SAHARA: An oasis of learning in the desert

Under the burning desert sun of the Sahara, academics from 10 Spanish universities recently joined with colleagues from Cuba, Algeria and the UK to pledge their support for the development of the "Saharawi University of Tifariti", the first of its type in the world.

At first sight, Tifariti looks an unlikely place to locate a university. It is a small, dry and rocky town in the previously Spanish Western Sahara, surrounded by territory 'liberated' from Morocco.

But the location is a powerful symbol of hope for the Saharawi people who have waited more than 30 years for Morocco to comply with a United Nations directive to hold a referendum over the territory's independence. The dignity of the Saharawi's stoicism has spurred many acts of solidarity, including the initiative to develop a university.

The Saharawi used to inhabit the area when it was a Spanish colony. After Spain entered a period of political instability in the mid-1970s - caused by Franco's impending death - more than 300,000 Moroccans took advantage to march into the territory. The ensuing fighting forced 165,000 Saharawi across the border into refugee camps in Algeria.

A small part of the Western Sahara remains under Saharawi control and this is where the university is to be located. Students will be mainly drawn from the Saharawi refugee camps over the Algerian border.

Despite the harsh living conditions and lack of resources, the Saharawi have always
recognised the importance of culture in maintaining their identity and promoting their cause. As a result, they are heavily involved in international art and film festivals, and a wide range of education projects.

A significant proportion of support for these initiatives comes from Spaniards, partly because they feel the Saharawi's plight has been ignored for economic reasons by politicians, and partly because of the shared linguistic and cultural history.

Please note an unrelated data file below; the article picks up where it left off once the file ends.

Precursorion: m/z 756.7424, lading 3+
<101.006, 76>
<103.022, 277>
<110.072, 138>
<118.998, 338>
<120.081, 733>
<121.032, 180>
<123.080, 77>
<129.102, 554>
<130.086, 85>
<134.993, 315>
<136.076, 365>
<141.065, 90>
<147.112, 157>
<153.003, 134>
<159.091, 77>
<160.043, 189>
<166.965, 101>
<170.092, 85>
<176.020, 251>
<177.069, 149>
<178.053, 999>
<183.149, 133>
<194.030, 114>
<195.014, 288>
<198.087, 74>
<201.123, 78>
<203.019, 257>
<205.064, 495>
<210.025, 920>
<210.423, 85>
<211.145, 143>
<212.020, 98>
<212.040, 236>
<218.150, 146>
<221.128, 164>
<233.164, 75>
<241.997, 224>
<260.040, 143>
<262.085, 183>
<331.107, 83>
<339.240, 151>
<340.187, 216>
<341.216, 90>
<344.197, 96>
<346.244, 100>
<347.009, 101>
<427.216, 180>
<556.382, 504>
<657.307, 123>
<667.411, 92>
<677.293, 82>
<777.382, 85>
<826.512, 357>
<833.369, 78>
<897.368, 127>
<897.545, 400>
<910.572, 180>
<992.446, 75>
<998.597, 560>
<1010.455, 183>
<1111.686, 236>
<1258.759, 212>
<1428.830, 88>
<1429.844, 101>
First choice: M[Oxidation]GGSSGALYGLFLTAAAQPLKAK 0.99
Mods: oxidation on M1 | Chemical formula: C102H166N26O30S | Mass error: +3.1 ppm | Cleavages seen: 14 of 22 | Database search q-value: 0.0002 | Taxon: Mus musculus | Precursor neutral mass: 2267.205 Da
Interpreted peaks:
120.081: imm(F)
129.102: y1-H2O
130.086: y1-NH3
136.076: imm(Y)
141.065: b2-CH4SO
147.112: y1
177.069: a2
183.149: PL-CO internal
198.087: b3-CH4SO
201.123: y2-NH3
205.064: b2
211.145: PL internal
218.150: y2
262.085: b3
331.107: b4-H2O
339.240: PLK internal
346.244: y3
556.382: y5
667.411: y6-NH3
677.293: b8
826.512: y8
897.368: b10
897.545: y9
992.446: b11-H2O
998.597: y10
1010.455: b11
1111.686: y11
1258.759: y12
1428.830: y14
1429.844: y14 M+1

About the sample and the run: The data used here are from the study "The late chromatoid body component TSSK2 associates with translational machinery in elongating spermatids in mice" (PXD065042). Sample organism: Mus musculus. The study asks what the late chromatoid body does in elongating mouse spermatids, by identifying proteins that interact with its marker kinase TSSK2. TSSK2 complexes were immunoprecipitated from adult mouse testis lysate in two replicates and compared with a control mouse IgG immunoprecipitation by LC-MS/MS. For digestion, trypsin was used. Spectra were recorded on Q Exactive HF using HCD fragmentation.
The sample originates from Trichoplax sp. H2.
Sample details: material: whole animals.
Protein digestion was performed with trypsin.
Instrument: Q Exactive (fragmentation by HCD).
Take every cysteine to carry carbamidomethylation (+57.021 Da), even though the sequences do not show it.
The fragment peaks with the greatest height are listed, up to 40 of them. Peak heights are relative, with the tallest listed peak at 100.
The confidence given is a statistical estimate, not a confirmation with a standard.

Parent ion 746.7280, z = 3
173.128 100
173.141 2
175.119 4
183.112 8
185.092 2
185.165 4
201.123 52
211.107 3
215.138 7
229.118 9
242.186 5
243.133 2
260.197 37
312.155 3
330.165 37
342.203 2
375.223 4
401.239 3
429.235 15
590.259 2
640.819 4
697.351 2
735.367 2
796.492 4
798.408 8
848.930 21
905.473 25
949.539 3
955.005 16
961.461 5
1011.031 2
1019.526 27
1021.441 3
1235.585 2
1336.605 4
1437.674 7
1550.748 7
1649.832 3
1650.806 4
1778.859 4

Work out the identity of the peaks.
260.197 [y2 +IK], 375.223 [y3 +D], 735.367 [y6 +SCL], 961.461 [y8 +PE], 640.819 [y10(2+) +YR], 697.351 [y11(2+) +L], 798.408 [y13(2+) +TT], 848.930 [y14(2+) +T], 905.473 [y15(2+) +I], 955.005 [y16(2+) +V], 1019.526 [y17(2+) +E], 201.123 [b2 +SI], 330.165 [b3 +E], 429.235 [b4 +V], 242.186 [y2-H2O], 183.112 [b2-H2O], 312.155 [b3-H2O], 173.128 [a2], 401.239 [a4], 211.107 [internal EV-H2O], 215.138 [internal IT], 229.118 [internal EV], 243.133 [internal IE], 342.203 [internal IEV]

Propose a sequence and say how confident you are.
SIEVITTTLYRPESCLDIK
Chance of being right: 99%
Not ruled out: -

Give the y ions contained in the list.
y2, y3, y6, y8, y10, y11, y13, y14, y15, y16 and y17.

"One of the key decisions we are yet to make is to what extent the university will be a distance learning one," says Santiago Jiménez, a professor of medieval history at the University of Compostela and coordinator of Spanish universities in support of the Saharawi people.

"We want to offer specialised and postgraduate courses but have not yet decided whether to train lecturers from the camps to give the courses. If we decide to take this latter route, the process will be a longer one."

Jiménez and his colleagues are clear about the next steps: "In the first place, it is essential the Saharawi feel ownership for the project. We also need the education of the whole school population to be given a boost; fortunately it seems that there are committed people and friendly countries that are prepared to offer resources."

But Jiménez recognises the challenge in bringing the project to fruition: "We know that the construction of the campus and the library will be expensive and hope that international organisations and friendly countries will make one-off contributions. We do not forget however that the current context is one of recession."

"It is a complex challenge but the Saharawi people believe that focusing on their culture, education and training is going to be as important as food if they are to prepare themselves for the future."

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